Rural School Funding News Special Series: Financing Rural Schools: Characteristics of Strong Rural School Finance Systems

Last Updated: March 30, 2011

This article appeared in the March 2011 Rural Policy Matters.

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In this series, Rural School Funding News is reviewing general principles of school finance and sharing information about school funding systems that support rural schools and their unique characteristics and needs. While there are no easy answers to questions about how to fund schools, especially in this economic climate, we hope that these articles will provide you promising practices, ideas for advocacy, and guidelines that are easily transferable in your analysis and work on your own school finance systems.

If you are new to the series, you can review a brief introduction to the subject and discussion of Characteristic 1: A Strong Foundation Formula, here; Characteristic 2: Effective Use of the Judicial System, here; Characteristic 3: Fair Accounting for Cost of Living and Geographic Differences, here; Characteristic 4: Recognition of the Benefits of Small Schools, here; Characteristic 5: A Balance of Revenue Sources for Schools, here; Characteristic 6: Efficiency in the State Revenue System, here; Characteristic 7: Equity and Adequacy, here; and Characteristic Eight: An Accurate Match of Resources to Needs, here.

Characteristic Nine: Sufficient Pay and Other Supports to Ensure Teacher Quality

Teachers’ salaries are by far the largest portion of school district budgets. And because a strong teaching force is critical to students’ success, a good school finance system must account for the costs associated with getting and keeping successful teachers in all schools. Unfortunately, teacher recruitment and retention have historically been serious challenges for many rural districts. For these reasons, teacher issues are key for advocates working to improve school finance systems in their state.

Sometimes teacher finance issues are obscured by state regulations related to required degrees and training. Often, state or local salary schedules are the only significant policy mechanisms related to teacher finance. But these measures may not mean much to rural schools that are unable to attract or keep all the teachers they need in the first place.

The rural context.More than 400,000 teachers work in rural schools in the U.S. Most of these teachers work in contexts and face challenges that are different from those in more urban settings. For example, rural teachers are more likely than other teachers to have multiple teaching assignments and to be required by NCLB to become “highly qualified” in more than one subject. Yet, rural teachers have less access to college courses and less access to professional development and mentoring. Moreover, what is provided is infrequently targeted to rural circumstances or need.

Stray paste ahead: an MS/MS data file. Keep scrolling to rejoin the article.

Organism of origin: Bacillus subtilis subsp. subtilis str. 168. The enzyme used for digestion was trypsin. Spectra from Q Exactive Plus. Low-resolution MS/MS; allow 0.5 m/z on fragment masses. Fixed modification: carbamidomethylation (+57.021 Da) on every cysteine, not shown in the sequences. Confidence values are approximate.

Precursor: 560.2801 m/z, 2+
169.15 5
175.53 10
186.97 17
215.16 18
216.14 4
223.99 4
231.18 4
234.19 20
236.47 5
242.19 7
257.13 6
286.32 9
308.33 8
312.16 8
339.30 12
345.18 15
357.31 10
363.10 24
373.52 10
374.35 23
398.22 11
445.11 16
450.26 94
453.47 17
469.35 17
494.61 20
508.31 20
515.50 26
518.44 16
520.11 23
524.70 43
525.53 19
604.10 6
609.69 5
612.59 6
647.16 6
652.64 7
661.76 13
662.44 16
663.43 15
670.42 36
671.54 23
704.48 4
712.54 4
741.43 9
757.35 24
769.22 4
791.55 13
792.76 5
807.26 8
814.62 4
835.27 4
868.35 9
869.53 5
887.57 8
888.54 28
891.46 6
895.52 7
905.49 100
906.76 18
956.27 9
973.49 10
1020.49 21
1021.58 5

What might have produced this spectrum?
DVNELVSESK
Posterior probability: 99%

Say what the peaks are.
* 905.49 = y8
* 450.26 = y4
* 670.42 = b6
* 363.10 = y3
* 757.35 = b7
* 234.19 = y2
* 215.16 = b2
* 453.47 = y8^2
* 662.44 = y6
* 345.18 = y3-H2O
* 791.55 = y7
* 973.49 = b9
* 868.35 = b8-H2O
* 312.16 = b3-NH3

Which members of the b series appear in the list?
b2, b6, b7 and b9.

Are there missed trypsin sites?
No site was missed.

Other challenges may be even more important.

Lower salaries. On average, rural teachers and administrators in the U.S. earn about $10,000 less than their counterparts in non-rural schools. In some states the gap between high-paying urban and suburban districts and rural districts runs closer to $20,000 for teachers with similar characteristics.

Previous articles in this series have discussed some of the funding mechanisms that account for this difference: rural districts generally have lower levels of overall funding than other districts; funding formulas rarely account fully for expenses associated with geography, isolation, or scale. Rural districts have lower property wealth and therefore generate less local revenue for schools. State salary scales that tie pay to experience and degrees penalize rural teachers who have less access to college and therefore less ability to earn higher degrees. Some states include so-called cost of living indices in their salaries scales, which usually serve to subsidize salaries in affluent districts and discount salaries in rural areas. Even the federal Title I program shifts money out of poorer and smaller rural districts and into larger districts with lower poverty rates.

All of these factors mean rural schools are on an unequal playing field in the competition for teachers.

Isolation. Recruitment and retention challenges are even more severe in isolated or remote rural schools because local communities do not have the retail, medical, and entertainment amenities that people, especially young people, from urban areas are accustomed to. Isolated schools need targeted incentives to attract and keep teachers.

High poverty rural schools. The rural schools with the most severe teacher recruitment and retention issues are located in high-poverty communities. These schools have the lowest average teacher salaries in the nation. They almost always lack basic teaching materials, equipment, books, and playground equipment. And, their buildings are often in severe disrepair. Recruitment and retention challenges are worsened when the rural school is either very isolated or located close to more affluent districts where teachers can easily transfer.